QUESTION #2: INTERMITTENT FASTING & HYPOCLYCEMIA
Our next question comes from Nicole in Montana:
“Hi, I’m at the part in your book on Intermittent Fasting, and had a question. Do you have any thoughts on people doing this that have hypoglycemia? I have cut down to two meals, with a small snack between. If I do less, I become sick. If it helps, many doctors have told me to eat crackers, but honestly that doesn’t help. The best thing that helps are nuts, especially almonds. I wasn’t sure if you had any research, or thoughts on this, and if Intermittent Fasting was obtainable? Thank you, I truly love your book and have learned so much!” – Nicole
Ok, before I say anything, I want to emphasize that I am definitely not a doctor. However, I can give you my basic opinion based on what I do know. So here goes!
Hypoglycemia is a condition where one’s body does not adequately control blood sugar levels. When a hypoglycemic person’s blood sugar drops, they can become dizzy, tired, weak, confused, or even faint. I think the fact that eating crackers doesn’t help Nicole, while eating nuts does, is very telling. It highlights the all too common modern response to treating blood sugar regulation issues… with sugar. The idea is “well if your blood sugar is low, we better add more sugar to fix the problem,” rather than addressing or trying to fix the root issue of why the blood sugar is low in the first place. Adopting an overall diet which allows the body to rely less on blood sugar, and more on alternative substrates (fatty acids and ketones), is a better long term approach to managing insulin and blood sugar problems, in my opinion. This would be a Paleo diet on the lower carb side, forgoing fruits and safe starches like sweet potatoes, which could cause blood sugar fluctuations.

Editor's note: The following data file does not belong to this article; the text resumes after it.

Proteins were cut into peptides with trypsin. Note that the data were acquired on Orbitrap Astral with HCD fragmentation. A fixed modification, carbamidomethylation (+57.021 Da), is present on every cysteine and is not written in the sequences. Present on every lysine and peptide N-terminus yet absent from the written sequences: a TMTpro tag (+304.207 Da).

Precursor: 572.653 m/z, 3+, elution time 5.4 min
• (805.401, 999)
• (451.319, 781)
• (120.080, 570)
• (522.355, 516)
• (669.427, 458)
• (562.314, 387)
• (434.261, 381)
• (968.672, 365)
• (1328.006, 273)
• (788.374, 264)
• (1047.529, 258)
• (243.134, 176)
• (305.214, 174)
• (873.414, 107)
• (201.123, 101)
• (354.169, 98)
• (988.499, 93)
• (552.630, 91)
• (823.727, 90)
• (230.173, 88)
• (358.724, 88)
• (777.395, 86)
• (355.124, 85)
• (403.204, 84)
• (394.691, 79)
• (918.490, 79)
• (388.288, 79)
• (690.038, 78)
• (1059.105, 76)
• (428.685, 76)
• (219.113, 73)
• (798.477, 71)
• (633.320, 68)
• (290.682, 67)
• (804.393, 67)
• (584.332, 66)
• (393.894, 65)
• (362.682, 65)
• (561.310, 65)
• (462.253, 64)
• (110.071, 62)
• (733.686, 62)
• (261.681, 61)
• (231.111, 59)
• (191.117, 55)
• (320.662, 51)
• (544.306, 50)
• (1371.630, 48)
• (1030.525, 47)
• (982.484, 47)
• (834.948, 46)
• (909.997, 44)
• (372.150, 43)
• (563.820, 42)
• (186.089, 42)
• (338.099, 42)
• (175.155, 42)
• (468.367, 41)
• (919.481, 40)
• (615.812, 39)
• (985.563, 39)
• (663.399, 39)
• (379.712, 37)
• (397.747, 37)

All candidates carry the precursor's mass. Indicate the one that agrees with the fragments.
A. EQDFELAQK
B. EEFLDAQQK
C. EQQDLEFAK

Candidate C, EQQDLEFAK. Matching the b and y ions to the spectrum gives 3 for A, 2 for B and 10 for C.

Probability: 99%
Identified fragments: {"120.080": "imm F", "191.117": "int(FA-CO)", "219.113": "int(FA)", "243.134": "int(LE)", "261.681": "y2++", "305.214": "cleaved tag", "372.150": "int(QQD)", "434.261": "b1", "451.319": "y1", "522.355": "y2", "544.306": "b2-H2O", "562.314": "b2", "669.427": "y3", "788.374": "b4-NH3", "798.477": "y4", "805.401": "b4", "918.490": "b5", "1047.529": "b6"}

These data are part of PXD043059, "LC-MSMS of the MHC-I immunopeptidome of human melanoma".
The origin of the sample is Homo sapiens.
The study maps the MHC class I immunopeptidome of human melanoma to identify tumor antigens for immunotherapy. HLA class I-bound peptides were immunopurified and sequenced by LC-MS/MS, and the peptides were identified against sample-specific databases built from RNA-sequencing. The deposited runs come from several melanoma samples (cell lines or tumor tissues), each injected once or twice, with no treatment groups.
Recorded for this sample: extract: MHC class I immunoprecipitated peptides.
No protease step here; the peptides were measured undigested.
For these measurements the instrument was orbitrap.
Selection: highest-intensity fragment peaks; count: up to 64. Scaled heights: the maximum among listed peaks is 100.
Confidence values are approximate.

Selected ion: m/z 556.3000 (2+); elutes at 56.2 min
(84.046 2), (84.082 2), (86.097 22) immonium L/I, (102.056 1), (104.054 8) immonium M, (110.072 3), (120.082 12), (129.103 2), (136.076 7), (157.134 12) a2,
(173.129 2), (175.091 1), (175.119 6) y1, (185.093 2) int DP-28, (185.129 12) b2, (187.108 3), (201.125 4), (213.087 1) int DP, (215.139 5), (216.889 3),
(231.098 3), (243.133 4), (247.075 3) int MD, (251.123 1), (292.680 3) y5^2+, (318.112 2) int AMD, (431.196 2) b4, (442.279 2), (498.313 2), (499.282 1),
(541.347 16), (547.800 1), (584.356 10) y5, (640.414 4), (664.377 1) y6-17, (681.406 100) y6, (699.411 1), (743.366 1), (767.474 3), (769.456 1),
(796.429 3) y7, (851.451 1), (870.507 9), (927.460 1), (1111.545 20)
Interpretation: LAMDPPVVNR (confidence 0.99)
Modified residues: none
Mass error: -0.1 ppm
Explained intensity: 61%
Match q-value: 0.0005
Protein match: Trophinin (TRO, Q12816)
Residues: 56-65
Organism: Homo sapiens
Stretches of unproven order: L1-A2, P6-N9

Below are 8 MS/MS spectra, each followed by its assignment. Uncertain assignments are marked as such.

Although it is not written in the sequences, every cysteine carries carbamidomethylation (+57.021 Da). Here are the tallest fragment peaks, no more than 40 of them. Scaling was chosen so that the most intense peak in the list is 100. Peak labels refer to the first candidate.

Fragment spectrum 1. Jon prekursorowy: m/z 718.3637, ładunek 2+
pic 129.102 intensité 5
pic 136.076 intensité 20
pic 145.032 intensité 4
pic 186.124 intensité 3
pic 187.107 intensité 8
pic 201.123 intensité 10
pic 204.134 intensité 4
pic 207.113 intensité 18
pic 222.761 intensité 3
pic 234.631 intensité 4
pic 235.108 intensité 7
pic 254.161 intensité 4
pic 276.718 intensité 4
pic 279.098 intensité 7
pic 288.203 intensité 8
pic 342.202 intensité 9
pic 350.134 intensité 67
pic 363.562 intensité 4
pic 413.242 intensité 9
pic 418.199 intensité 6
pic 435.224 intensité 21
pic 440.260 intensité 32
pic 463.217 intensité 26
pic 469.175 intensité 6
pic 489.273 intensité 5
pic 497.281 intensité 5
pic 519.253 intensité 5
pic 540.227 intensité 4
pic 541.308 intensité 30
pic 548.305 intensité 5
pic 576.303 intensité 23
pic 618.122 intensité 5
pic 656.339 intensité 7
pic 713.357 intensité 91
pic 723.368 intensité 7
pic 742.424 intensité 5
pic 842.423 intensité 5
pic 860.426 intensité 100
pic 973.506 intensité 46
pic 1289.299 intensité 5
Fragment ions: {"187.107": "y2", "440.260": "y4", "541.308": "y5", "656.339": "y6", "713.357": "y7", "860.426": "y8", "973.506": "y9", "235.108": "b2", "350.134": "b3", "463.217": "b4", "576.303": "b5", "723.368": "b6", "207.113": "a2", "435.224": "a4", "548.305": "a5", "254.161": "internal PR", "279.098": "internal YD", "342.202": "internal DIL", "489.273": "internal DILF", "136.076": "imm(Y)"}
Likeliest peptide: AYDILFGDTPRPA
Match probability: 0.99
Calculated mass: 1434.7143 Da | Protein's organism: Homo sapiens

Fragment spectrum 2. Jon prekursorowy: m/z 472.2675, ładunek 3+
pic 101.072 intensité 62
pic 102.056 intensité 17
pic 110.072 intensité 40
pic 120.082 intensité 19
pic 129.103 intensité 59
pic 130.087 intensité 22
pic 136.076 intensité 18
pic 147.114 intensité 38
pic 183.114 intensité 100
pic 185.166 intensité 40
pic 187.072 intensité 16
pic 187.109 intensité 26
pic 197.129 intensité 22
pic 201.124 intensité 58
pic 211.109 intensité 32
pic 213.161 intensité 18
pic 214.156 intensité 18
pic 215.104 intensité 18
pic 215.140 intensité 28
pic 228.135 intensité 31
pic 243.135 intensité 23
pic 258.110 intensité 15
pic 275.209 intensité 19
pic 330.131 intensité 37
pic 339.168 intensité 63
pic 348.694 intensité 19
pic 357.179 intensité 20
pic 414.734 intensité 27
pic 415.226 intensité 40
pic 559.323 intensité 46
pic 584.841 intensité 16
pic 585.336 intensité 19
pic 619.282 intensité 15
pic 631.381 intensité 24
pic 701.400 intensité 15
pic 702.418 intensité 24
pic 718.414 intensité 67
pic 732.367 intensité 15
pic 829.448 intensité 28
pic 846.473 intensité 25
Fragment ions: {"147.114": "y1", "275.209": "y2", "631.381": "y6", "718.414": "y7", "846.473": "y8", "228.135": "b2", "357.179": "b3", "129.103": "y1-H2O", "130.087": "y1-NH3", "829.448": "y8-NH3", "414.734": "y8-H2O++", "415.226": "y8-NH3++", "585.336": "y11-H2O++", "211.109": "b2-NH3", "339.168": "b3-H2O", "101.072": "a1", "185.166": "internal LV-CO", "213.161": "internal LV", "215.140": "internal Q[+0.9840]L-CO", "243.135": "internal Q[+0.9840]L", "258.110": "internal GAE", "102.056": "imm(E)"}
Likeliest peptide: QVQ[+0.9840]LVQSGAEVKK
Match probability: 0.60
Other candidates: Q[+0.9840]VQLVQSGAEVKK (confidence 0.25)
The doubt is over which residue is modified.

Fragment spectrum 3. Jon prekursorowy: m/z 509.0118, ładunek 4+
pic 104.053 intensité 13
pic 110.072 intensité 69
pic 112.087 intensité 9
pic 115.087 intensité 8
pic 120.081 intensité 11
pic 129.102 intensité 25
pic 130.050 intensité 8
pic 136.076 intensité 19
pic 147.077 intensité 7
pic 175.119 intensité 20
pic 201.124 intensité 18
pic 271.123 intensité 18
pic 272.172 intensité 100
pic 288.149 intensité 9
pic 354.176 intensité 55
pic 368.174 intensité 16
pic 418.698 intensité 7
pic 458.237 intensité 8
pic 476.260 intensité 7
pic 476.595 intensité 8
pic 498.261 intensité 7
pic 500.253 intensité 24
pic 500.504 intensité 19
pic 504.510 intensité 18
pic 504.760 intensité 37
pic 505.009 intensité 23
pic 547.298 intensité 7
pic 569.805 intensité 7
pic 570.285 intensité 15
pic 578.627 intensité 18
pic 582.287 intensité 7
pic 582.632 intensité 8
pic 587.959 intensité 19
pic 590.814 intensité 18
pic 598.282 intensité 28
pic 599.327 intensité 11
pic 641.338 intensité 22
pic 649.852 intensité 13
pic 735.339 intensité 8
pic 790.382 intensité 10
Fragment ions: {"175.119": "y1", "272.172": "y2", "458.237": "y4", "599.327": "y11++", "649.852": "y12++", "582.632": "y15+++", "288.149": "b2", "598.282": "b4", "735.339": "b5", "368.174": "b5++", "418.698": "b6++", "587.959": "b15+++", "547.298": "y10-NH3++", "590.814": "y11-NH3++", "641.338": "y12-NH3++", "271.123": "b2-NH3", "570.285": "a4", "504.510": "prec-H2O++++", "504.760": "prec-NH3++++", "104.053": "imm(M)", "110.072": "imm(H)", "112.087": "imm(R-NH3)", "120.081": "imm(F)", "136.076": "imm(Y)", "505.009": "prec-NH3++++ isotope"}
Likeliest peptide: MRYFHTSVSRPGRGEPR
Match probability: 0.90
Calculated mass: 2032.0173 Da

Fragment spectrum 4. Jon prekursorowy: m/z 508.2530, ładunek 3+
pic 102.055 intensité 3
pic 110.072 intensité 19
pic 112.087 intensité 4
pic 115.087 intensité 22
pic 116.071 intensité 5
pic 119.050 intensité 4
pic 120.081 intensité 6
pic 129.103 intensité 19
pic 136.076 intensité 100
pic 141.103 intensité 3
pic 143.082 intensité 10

So if you’re hypoclgemic, I’d suggest starting with a low carb Paleo diet, and then add intermittent fasting into the mix once you’ve got your blood sugar under control. Using a high fat, low carb diet approach will shift your body into a constant fat burning mode, and hopefully help out your root problem with blood sugar regulation. (Low carb and ketogenic diets have proved remarkable for diabetes!) This will regulate insulin, and likely help with your hypoglycemia in general, allowing you to go longer between meals. If you can get your body into an awesome fat burning state, you can then experiment with Intermittent Fasting. Start with a small fasting window, and gradually increase as you feel comfortable.
If you’re still struggling, try some bulletproof coffee in your fast, or supplement your fast with MCT or coconut oil. I think IF is definitely attainable, and maybe even intensely helpful! Perspective is everything 🙂 I’ll keep my eyes out for future studies and research!
QUESTION #3: SUPPLEMENT RECOMMENDATIONS AND TIMING
Our last question comes from Tori in Seattle:
“Love your book! I read it in two days cover to cover. I started my fast today and oddly, I don’t feel hungry in the least bit. I last ate last night at 9:00 and it is a little after 1:00 in the afternoon, now. I have a question about the timing of taking supplements. I have taken vitamins in the past on an empty stomach in the morning and feel quesy, to the point of dry heaving, trying to throw up. When should I take the supplements? On an empty stomach or in the evening when I eat? Also, what supplements are the best to start with?” – Tori